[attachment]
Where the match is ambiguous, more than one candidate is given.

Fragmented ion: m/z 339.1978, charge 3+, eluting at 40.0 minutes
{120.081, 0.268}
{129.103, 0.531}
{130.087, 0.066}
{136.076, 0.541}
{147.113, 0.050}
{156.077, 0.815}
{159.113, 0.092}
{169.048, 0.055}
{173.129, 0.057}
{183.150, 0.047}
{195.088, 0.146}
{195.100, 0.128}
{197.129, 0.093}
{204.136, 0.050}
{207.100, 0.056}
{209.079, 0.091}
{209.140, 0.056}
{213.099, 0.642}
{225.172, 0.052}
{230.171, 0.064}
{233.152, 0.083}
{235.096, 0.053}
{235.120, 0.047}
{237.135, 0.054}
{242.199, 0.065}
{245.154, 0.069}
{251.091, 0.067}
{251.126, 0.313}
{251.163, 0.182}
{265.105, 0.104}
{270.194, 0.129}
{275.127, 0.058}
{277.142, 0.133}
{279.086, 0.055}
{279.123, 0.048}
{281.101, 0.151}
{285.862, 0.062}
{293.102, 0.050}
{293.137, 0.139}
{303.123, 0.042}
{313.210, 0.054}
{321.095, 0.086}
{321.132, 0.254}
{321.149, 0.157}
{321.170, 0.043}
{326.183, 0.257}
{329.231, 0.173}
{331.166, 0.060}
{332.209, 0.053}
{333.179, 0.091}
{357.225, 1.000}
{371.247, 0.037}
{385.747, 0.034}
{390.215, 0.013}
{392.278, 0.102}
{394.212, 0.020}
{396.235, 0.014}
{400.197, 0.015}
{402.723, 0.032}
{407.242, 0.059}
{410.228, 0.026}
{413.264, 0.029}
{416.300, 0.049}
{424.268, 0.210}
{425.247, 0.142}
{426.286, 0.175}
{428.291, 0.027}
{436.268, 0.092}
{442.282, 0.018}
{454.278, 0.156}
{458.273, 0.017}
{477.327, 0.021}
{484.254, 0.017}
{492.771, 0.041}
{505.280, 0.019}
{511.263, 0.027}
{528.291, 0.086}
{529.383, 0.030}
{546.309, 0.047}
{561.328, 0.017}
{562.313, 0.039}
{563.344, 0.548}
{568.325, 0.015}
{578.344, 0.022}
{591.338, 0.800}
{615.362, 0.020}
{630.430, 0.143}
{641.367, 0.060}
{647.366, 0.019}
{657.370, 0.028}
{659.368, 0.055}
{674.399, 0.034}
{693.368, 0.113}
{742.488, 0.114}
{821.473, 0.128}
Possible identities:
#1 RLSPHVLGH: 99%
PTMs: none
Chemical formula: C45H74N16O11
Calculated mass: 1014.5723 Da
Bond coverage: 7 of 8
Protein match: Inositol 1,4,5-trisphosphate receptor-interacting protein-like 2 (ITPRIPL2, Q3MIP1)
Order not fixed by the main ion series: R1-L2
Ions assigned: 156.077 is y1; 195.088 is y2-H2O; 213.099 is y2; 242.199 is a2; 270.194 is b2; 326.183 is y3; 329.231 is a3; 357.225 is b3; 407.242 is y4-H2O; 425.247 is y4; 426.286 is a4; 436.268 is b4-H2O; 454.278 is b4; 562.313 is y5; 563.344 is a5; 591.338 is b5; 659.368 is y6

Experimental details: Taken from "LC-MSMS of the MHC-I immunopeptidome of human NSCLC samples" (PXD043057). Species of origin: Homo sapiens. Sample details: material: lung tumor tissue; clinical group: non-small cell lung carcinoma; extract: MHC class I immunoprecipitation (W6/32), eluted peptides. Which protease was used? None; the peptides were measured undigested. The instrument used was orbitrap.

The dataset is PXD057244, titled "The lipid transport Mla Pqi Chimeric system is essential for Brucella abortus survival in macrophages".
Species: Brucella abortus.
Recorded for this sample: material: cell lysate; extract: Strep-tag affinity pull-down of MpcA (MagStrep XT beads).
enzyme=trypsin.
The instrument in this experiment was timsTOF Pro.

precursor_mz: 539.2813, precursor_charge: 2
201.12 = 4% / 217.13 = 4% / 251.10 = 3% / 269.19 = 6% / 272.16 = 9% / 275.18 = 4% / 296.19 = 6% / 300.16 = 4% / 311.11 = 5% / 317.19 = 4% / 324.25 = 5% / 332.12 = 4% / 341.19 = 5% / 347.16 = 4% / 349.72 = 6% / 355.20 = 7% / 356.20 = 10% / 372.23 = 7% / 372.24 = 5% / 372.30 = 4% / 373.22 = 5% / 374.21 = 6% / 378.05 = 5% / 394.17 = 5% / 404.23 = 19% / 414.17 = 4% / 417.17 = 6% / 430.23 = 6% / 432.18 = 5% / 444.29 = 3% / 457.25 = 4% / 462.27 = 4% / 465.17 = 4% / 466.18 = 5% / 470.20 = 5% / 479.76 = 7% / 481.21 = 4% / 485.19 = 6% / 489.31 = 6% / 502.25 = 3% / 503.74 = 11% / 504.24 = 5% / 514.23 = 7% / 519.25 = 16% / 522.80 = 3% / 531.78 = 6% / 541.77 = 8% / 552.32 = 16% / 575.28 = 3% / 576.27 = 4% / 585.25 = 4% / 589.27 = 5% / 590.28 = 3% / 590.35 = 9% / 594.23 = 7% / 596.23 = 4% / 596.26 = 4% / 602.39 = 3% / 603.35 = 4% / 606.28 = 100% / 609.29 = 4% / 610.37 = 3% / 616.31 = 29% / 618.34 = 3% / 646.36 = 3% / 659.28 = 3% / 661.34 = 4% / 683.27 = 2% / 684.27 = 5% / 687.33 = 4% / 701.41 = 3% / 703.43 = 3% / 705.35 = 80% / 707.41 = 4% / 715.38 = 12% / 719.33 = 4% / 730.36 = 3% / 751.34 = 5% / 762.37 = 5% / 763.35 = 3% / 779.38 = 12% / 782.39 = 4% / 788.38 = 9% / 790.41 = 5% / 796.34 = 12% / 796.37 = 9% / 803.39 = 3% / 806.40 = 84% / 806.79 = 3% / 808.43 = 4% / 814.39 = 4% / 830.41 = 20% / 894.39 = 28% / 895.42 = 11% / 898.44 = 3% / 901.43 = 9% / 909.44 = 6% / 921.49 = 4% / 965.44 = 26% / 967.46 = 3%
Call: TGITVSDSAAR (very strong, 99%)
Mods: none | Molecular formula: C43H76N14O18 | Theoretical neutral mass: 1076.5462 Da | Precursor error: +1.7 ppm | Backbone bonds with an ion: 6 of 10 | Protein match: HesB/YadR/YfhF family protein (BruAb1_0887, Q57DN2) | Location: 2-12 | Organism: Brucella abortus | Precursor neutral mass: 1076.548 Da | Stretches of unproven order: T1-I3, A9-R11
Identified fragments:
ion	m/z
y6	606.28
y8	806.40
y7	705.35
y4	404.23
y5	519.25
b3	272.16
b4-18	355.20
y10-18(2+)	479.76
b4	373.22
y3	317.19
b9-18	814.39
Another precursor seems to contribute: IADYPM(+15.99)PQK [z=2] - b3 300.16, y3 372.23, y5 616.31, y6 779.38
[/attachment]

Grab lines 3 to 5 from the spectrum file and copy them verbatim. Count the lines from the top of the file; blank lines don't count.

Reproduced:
{120.081, 0.268}
{129.103, 0.531}
{130.087, 0.066}